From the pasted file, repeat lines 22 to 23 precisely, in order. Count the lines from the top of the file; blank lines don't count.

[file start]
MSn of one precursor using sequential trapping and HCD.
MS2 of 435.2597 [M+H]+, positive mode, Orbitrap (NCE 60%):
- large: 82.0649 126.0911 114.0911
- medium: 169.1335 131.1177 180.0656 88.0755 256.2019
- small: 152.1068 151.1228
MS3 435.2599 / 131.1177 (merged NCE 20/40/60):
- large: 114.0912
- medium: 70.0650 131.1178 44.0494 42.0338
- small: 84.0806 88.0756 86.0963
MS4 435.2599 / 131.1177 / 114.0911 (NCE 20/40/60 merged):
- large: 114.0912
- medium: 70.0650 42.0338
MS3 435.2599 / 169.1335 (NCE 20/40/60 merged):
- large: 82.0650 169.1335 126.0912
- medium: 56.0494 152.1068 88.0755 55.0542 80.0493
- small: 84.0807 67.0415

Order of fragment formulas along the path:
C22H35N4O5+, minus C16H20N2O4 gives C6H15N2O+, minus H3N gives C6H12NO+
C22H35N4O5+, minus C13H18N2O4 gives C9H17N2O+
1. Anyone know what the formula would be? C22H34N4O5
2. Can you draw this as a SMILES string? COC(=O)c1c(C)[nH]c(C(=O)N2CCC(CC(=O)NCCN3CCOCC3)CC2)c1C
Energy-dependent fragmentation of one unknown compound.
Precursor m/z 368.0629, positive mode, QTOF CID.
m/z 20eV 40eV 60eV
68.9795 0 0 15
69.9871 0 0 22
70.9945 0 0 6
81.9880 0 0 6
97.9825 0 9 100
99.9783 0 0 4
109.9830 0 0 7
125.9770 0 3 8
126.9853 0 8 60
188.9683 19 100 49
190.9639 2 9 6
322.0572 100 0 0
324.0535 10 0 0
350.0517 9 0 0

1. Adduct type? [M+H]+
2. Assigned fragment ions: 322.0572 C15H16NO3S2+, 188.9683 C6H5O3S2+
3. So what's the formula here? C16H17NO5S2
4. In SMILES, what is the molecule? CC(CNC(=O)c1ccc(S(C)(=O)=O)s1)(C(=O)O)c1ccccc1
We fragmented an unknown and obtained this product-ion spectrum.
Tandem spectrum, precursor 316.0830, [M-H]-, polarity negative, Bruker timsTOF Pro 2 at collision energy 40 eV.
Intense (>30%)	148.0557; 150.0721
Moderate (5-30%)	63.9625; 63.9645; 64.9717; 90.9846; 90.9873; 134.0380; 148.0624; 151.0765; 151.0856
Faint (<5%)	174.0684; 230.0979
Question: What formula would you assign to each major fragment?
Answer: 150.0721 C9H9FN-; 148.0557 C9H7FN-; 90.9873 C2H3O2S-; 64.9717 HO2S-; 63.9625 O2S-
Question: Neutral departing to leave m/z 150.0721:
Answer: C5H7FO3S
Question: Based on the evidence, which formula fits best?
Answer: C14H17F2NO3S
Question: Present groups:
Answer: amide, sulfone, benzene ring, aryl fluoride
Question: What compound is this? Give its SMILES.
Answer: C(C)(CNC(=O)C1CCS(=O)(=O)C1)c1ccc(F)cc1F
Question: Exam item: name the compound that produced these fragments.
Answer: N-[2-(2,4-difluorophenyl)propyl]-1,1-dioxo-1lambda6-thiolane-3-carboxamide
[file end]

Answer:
Energy-dependent fragmentation of one unknown compound.
Precursor m/z 368.0629, positive mode, QTOF CID.